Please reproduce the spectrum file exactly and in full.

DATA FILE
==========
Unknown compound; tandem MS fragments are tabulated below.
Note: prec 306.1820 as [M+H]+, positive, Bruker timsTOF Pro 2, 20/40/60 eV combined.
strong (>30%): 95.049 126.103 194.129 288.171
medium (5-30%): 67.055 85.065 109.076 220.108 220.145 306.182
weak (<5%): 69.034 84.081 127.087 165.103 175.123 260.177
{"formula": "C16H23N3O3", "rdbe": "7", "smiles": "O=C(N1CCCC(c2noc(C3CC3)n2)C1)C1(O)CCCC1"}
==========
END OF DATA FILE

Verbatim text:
Unknown compound; tandem MS fragments are tabulated below.
Note: prec 306.1820 as [M+H]+, positive, Bruker timsTOF Pro 2, 20/40/60 eV combined.
strong (>30%): 95.049 126.103 194.129 288.171
medium (5-30%): 67.055 85.065 109.076 220.108 220.145 306.182
weak (<5%): 69.034 84.081 127.087 165.103 175.123 260.177
{"formula": "C16H23N3O3", "rdbe": "7", "smiles": "O=C(N1CCCC(c2noc(C3CC3)n2)C1)C1(O)CCCC1"}